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Market commentators seem to love talking about moving averages. It seems like major market averages are always near an important moving average. One reason for this is that there are a lot of important moving averages, or MAs.

Traders often follow the 200-day MA to assess the direction of the long term trend. They might add the 50-day MA to their charts to track the intermediate term trend and the 20-day MA can be used to determine the short term trend of the market.

The result is a chart that looks like the one below.

Looking closely at the chart, we see that prices frequently move through the shorter MAs while occasionally cutting through the longer term average. We also see that the MAs tend to cross each other occasionally. While this is interesting, it doesn’t really tell us much about what an MA is or how it can be used.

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Defining an MA

The MA was one of the first indicators technical analysts developed. They were already widely used when they were written about in the standard textbook of technical analysis, the 1948 edition of Technical Analysis of Stock Trends by Robert Edwards and John Magee.

This was the first edition of their book, which is now in its tenth edition. Edwards and Magee called MAs “automated trend lines” and described how they felt when they first saw this tool in action.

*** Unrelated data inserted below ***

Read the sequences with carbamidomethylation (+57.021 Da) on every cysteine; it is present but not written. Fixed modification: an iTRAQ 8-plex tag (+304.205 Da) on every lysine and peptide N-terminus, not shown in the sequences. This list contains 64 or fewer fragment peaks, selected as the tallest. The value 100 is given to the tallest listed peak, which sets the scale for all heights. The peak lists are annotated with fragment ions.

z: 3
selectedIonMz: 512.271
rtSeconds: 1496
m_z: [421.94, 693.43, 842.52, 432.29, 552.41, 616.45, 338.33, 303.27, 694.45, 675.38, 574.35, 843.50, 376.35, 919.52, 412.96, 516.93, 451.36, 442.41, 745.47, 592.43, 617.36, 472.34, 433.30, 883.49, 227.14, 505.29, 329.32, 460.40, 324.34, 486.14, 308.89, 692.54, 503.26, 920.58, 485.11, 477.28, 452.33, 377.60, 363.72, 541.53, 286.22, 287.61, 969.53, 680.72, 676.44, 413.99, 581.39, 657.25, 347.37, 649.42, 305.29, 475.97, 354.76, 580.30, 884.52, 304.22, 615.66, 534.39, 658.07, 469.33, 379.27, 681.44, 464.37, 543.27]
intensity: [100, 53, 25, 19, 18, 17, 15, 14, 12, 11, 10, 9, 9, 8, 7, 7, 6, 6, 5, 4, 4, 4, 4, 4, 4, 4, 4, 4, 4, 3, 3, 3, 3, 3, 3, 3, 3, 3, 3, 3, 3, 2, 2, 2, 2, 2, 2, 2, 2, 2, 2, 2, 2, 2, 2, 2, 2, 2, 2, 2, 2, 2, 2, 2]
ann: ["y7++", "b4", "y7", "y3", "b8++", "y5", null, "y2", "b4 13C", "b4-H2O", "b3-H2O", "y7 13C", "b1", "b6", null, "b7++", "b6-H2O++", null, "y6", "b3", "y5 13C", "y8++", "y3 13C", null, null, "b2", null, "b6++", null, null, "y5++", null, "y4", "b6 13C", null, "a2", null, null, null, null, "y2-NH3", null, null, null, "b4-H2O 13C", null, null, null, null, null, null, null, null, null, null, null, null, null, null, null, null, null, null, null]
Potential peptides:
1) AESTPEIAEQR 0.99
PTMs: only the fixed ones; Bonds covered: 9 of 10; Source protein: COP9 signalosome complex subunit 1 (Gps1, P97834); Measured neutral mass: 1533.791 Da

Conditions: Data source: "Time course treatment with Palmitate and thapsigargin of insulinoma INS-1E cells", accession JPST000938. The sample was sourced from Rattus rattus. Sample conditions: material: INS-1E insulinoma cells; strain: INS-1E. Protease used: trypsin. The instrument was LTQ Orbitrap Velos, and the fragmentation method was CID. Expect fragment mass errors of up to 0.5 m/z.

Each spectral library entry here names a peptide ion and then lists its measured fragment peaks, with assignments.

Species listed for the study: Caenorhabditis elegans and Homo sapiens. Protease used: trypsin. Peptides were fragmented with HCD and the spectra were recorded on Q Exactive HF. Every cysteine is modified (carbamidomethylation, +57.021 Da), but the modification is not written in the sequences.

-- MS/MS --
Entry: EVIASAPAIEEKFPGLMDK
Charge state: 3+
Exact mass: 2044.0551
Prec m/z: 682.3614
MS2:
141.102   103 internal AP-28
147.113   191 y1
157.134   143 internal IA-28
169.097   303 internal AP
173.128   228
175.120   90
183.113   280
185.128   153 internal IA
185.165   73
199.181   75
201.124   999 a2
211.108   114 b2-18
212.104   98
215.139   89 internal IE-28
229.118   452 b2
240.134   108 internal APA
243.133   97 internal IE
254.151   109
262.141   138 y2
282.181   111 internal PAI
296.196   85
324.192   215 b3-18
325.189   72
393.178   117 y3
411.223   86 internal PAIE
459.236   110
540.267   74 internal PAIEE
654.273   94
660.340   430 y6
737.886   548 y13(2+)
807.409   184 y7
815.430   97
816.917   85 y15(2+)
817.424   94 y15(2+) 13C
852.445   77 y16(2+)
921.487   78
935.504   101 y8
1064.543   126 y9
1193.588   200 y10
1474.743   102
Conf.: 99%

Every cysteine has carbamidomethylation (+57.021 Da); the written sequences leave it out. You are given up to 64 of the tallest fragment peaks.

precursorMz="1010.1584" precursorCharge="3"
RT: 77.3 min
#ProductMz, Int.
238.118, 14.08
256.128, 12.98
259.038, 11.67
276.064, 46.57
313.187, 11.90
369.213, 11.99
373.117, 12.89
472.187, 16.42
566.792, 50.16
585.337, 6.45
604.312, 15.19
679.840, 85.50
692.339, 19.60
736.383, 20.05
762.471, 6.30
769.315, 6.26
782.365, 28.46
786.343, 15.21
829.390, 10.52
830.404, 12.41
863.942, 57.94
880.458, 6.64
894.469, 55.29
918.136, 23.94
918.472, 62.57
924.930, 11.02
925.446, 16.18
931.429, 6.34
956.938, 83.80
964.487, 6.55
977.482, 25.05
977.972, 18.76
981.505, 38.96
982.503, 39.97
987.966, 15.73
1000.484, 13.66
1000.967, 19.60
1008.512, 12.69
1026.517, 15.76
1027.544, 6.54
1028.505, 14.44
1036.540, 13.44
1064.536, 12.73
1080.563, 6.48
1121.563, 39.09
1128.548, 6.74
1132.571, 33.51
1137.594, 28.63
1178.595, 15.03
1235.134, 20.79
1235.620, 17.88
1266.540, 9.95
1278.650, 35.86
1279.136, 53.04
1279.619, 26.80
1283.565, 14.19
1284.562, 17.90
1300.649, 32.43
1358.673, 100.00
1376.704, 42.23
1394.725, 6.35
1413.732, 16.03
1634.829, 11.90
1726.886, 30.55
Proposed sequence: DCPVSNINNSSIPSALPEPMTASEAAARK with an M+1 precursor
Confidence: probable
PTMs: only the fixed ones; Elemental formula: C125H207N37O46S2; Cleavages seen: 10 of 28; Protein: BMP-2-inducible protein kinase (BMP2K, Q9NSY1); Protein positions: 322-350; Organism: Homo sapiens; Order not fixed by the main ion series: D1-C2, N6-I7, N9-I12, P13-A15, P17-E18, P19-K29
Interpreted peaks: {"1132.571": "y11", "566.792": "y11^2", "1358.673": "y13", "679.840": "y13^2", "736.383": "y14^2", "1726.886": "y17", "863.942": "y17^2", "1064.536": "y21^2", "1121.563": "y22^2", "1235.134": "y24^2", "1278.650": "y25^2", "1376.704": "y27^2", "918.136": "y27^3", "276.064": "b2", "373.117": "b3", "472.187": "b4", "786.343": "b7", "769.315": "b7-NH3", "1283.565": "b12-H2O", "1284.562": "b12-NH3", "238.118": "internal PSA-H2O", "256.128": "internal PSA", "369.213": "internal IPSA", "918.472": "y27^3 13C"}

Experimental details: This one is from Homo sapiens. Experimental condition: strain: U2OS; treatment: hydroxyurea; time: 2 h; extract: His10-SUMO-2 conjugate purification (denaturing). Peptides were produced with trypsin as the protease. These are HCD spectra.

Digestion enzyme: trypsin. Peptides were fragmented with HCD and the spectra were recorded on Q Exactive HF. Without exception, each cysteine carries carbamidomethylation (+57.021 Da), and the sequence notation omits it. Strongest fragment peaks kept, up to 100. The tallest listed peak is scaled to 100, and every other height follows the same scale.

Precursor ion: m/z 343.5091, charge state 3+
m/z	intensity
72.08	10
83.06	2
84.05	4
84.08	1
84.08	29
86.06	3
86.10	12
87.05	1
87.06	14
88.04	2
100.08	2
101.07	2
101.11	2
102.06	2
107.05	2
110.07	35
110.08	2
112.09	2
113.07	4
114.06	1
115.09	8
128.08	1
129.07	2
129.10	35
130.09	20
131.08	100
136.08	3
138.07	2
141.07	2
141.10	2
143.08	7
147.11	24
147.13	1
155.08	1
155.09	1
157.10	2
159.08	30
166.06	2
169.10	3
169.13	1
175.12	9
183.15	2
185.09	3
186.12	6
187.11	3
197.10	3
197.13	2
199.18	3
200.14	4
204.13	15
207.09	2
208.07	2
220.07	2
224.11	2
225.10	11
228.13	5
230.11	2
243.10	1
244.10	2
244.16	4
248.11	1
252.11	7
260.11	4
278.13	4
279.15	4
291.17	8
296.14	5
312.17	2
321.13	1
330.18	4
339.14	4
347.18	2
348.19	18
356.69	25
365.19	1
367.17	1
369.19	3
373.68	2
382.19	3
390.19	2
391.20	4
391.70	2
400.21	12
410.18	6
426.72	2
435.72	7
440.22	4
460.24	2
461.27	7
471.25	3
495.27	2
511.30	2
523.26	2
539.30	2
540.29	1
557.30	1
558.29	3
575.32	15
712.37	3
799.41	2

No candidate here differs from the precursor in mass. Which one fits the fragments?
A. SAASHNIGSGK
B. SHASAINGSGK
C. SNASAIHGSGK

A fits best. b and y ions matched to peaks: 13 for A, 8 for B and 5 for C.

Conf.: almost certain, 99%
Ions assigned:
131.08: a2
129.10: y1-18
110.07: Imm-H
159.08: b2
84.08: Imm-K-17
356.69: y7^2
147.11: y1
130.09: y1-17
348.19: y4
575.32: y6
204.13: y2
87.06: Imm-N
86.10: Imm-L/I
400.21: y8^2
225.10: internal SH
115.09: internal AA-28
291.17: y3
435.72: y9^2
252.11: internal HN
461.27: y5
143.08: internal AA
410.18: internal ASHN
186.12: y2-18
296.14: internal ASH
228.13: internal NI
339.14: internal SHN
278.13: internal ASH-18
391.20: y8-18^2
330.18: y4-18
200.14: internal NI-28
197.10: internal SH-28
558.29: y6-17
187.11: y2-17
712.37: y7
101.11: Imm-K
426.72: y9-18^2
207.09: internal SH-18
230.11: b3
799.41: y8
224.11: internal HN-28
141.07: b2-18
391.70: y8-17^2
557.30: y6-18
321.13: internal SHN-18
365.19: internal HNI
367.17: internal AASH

The authors were “still filled with starry eyed ignorance” and were searching for the “sure, unbeatable formula” that would allow them to “apply the magic and telegraph our broker periodically did from Nassau, or Tahiti…”

The automated trendline looked like their ticket to paradise but, they quickly learned that “it was too good to be true.”

Other investors have been fooled by the apparent profits a strategy based solely on an MA can deliver. The next chart provides an example.

This is a weekly chart of the SPDR S&P500 ETF (NYSE: SPY).  We selected a weekly chart to show a large amount of data and used the 40-week MA. This closely matches the performance of a 200-day MA on a daily chart.

Many traders see the long trend on the right side of the chart where prices have been above the MA for more than a year. They also see long trends, both up and down, elsewhere on the chart. Some traders notice the large number of crossovers near the left side of the chart and at other spots.

With testing, we can determine whether or not the long trends overcome the short trade signals.

Putting MAs to the Test

The chart above provides a perfect test for the MA strategy. The chart begins in April 2004. A buy and hold investment would have led to a total return of 192%. The buy and hold strategy suffered a loss of more than 55% in the bear market that ended in 2009.

The trader buying when SPY closes above its 40-week and selling when the ETF is below its 40-week MA did not do as well. This trader made 22 trades instead of 1 like the buy and hold investor did. Just 40.9% of the trades were winners, a typical win rate for an MA system.

The low win rate is caused by whipsaw trades. These are trades that last just a few days or a few weeks while prices are in a trading range. These trades can deliver a small gain or a small loss but there are so many of them that whipsaw trades are a serious drag on performance.

Using a cost of commissions of just 0.25% in our back test, the 40-week MA delivered a total return of 52%, about a quarter of the market gain.